Teachers Say Goodbye!
Teachers Say Goodbye!
Retirement Exodus Hits Local Schools
By John C. McLoughlin
Fears of a teacher shortage in New York City’s schools were fueled once again with the latest figures showing an explosion in the amount of educators retiring this June. Community School District 27, which includes Rockaway’s schools, will lose more than 300 teachers in the next two years.
According to official filings with the Teachers Retirement System, 165 teachers in District 27 will retire in June 2001 and 159 more will retire in June 2002, for a total of 324 educators leaving the public schools.
By this June, Rockaway’s schools will lose the following: PS 225, six teachers retiring; PS 42, one teacher; PS 106, seven teachers; PS 215, six teachers; MS 198, 20 teachers; PS 43, nine teachers; PS 183, four teachers; PS 114, six teachers; PS 47, four teachers; and MS 180, two teachers.
Despite significant pension incentives designed to encourage senior teachers to stay on the job, teacher retirements citywide in the last three months of 2000 were running about 50 percent ahead of similar monthly rates for the previous year, according to the Teachers Retirement System. Retirement rates for January 2001 were 85 percent ahead of the previous January and the February rate was more than triple the rate of the previous year.
If current trends continue, it is estimated that between 6,000 and 7,000 senior teachers could retire citywide by the end of this year. This would represent the largest single retirement exodus in a decade, including previous years in which retirement bonuses were in force to induce people to retire early in order to avert layoffs. The average number of retirees in non-bonus years is about 2,000.
"It’s clear that thousands of our most experienced and qualified teachers are making the decision to retire," said Randi Weingarten, president of the United Federation of Teachers. "Yet for years the city and the Board of Education have been unable to find enough fully certified teachers to staff our classrooms. This year they hired fewer teachers than last. This new pending exodus belies the city’s claim that there is no teacher shortage. These numbers – and the testimony of union leaders in our schools – demonstrate an impending crisis that the city cannot advertise or privatize its way out of."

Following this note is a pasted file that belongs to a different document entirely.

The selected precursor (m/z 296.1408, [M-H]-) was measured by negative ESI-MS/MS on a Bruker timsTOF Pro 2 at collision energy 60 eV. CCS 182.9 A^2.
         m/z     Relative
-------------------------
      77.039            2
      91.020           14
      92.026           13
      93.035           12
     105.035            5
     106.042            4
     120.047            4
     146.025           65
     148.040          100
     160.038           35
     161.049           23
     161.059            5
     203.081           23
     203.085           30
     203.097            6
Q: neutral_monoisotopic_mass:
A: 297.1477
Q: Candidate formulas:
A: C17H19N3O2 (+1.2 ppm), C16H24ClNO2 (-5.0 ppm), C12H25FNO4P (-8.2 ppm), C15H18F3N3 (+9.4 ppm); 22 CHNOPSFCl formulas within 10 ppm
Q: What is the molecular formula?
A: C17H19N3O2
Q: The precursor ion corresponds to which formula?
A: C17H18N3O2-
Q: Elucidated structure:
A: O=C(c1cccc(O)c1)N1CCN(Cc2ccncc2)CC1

The UFT has cited uncompetitive salaries as a principal reason why the city cannot recruit and retain the most qualified teachers. Many senior teachers are leaving the city schools for the suburbs, which is true of three of the educators retiring from Rockaway’s schools this June.
"Teachers in the suburbs make 20 to 30 percent more than teachers in New York City’s public schools, and virtually all are certified, while New York City, with nearly 15 percent of its teachers uncertified, has by far the largest percentage of uncertified staff in the state," Weingarten said.
Jim Callaghan, a spokesperson for the UFT, said that it’s "hard to get teachers.... on this type of salary." Callaghan also told The Wave that New York State’s mandate to have only certified teachers in the classroom by September 2003 feeds the teacher shortage in the city’s schools.
Matt Bromme, superintendent of District 27, said he’s "worried" about a teacher shortage, which can result in overcrowded classrooms.
Bromme expressed his concern with overcrowding in the classrooms of Rockaway’s schools, saying a "class can suffer irreparable harm, especially in the lower grades."
Bromme finds the most vacancies in the subjects of math, science and foreign language. In order to attract new teachers to District 27, Bromme said they "need to feel respected." Under Bromme’s leadership, there is now school-based support, such as a full-time staff developer in each school to work with new teachers.
"We’re getting a reputation of supporting and helping new teachers," Bromme said.
Although retirements are occurring at a faster rate than new teachers coming into the system, Bromme said District 27 hired more first year teachers this past September than any other district. He expects the number of new teachers hired for next September to be more than last year.
"I’m concerned," Bromme said, "but we’ll survive it."